Watch: Fan Video of Eric Johnson Folk Jam

11 Mar

Eric "The Triumphant Troubadour" Johnson

Local singer-songwriter Eric Johnson (also a member of the acclaimed Pick Six Jazz Sextet) has slowly been cultivating a devoted following over the past couple of months, especially thanks to numerous performances at the hipster enclave Kafein. Drawing on influences like Andrew Bird, The Tallest Man on Earth, and M. Ward, Johnson’s songs make ample use of flowing chord progressions, soaring melodies, and his technical mastery with a loop machine to bring beauty and texture to his music, which then become irrevocably intertwined with his poignant lyrics. Needless to say, he’s pretty damn good on his own.

But recent evidence leaked to Sherman Ave suggests that Johnson has began work on a project of even grander proportions.

A fan video, taken last night in the Willard Rat Trap by Friend of the Ave Katie Chilton, captured an open rehearsal with Eric Johnson on guitar and vocals, Charlotte Malin on violin, and a mysterious mandolin player. The leak has led to intense speculation about what the future holds in store for Johnson and his music, including rumors that he is planning on fronting what could perhaps become one of the greatest folk bands of the modern era. But whatever the future holds in store, be sure to check out last night’s fragmented performance of the Johnson original “Garrison Slaves,” and try not to shout out in delight at its bucolic beauty.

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2 Responses to “Watch: Fan Video of Eric Johnson Folk Jam”

  1. guy olson July 10, 2011 at 8:10 pm #

    Hi my name is guy olson could somebody please help me 20yrs ago i pursched a real old mandolin their was a piece of tape inside that says 1896 eric johnson could this be a mandolin that he played and is there more than one eric johnson thankyou

  2. JMAC August 17, 2011 at 8:40 pm #

    I read decent reviews of this guitar on other sites and decided to give it a try. I ordered the JR-550-FEN version – same guitar but (allegedly) has a Fishman pickup installed. (Another online sells this same guitar branded Rogue. They are made by Axl in China.) I know my way around resonator guitars – I own a couple of National Resophonics, and a Regal tri-cone and Duolian have been playing more than 30 years. I have owned many similar guitars including a ’33 National Duolian. I play mainly fingerstyle and slide and was looking for a lighter, softer sounding resonator. Sadly, I’m still looking.

    Out of the box it looked okay. A little minor QC oversights but finish was decent. Most guitars come with cheap strings installed (the manufacturer assumes players will change to their favorite strings) but those on this guitar set a new low. Tarnished in the box, I never could get them to play in tune. New strings helped a little. The mahogany body has a thick, shiny finish but they wisely gave the neck a lighter satin finish. I like the old-fashioned slotted headstock and that the neck joins the body at the 12th fret like the old guitars. So far, so good…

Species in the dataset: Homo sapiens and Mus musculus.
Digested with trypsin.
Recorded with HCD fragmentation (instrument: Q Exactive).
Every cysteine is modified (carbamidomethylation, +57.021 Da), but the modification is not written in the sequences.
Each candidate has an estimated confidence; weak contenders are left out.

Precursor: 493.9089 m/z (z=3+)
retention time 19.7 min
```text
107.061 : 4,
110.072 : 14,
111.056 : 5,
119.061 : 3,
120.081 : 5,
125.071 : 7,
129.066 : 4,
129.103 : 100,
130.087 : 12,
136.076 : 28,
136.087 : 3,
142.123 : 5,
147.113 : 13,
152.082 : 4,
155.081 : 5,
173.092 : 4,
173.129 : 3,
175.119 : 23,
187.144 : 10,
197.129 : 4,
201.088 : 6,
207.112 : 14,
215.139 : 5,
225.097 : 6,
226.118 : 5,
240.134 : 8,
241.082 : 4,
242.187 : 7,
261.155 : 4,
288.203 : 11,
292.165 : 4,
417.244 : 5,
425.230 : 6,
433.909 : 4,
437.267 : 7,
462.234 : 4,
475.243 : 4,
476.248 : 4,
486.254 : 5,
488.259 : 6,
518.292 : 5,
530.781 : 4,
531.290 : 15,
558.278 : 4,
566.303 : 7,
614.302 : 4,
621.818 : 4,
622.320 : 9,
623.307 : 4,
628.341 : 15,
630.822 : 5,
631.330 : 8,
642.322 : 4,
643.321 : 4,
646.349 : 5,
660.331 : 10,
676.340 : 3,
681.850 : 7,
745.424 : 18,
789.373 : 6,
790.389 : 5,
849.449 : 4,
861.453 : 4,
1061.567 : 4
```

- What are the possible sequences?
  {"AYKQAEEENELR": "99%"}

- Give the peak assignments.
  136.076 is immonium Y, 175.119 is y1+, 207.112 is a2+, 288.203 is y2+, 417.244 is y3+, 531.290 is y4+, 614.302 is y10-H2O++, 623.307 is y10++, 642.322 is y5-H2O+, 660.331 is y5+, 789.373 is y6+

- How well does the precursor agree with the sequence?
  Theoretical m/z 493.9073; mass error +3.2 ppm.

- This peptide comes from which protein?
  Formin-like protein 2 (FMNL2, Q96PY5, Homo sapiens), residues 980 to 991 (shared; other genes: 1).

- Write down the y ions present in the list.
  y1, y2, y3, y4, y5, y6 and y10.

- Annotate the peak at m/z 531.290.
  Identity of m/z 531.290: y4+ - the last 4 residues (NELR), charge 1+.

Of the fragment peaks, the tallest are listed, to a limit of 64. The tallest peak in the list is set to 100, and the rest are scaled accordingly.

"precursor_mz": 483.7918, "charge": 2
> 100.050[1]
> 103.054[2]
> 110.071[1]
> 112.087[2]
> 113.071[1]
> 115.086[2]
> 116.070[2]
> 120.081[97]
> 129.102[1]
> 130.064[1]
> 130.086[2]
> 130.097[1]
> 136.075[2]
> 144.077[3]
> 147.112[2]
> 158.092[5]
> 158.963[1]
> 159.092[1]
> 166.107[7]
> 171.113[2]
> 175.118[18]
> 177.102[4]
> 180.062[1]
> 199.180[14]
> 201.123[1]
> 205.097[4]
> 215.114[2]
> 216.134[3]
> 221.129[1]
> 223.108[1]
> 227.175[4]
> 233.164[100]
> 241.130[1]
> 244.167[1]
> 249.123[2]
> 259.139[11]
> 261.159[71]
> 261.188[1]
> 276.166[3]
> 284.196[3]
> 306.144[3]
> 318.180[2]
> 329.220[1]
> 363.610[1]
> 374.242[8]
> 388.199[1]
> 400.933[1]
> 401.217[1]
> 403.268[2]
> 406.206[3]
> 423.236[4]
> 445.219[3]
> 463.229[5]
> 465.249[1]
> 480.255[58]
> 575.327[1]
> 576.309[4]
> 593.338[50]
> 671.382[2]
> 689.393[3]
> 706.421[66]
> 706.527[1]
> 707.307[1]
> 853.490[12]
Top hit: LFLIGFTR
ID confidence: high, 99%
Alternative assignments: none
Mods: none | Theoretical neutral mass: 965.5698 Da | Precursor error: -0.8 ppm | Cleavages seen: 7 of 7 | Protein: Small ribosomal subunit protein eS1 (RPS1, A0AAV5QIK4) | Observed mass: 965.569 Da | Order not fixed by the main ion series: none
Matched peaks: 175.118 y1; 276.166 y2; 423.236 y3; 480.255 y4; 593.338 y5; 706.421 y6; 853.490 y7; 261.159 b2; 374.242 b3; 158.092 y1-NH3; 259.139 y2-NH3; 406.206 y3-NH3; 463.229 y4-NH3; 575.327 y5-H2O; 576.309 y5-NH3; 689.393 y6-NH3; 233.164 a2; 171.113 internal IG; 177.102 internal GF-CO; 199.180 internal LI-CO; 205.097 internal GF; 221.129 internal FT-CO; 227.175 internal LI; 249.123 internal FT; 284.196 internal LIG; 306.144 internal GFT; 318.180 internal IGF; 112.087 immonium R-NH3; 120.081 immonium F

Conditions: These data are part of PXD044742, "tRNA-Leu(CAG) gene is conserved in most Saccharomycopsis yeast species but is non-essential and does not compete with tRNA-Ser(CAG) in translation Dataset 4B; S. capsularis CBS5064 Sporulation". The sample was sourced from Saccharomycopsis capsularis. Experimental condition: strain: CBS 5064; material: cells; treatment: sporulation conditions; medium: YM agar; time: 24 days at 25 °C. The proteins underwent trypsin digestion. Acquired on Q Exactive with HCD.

The first and worst thing wrong was the pickup. 60 cycle hum blasted from the amp the instant I cracked the volume knob above zero. The “Fishman” pickup is shorted right out of the box! It could not have been tested at the factory. I have genuine Fishman pickups on other guitars and have never had a problem so I question if it’s a real Fishman pickup. But I’m not about to take a brand new guitar apart to find out!

    I sent the seller a note about this and they replied that they would contact the QC department of the factory and let me know what they said. So much for standing by what you sell! Caveat emptor!!!

    Tuned up to Open D (6th, 5th, and 1st strings a full step low) the action at the 5th fret was uncomfortably high and really bad at the 7th fret. Tuned to concert pitch it was unplayable at or above the 7th fret. The JR-550 uses a National-style cone and biscuit bridge but the bridge saddle is much taller than needed. If you are patient and know how it’s not terribly difficult to sand it down but, because the strings pass through the cover plate, getting it right is a tedious process.

    The neck is reasonably straight and the body-neck angle isn’t bad so the terrible action out of the box is poor design and/or QC. Other Johnson owners tell me the best thing they did was replace the cone with one from National. The 9.5″ National cone comes with a bridge that uses a thinner, stiffer biscuit which makes the action lower and the tone better. I wasn’t expecting the quality of a National but the stock action was worse than expected.

    The tone is okay but not as rich or as loud as you would expect from a resonator. It’s also much less “woody” sounding than a Dobro but that may have more to do with the biscuit bridge instead of the spider bridge and inverted cone on wood body Dobro’s.

    If you want a light resonator, only play slide (i.e., never make a chord above the 3rd fret), and get a great deal this may not be a bad guitar for you. If you get one for next to nothing and are after a cool-looking “wall hanger” then go for it. But if you actually want to play the thing I strongly recommend you try one before ordering online. I have played metal body resonators (single- and tri-cone) made in the same factory and they were passable. This guitar leaves a lot to be desired.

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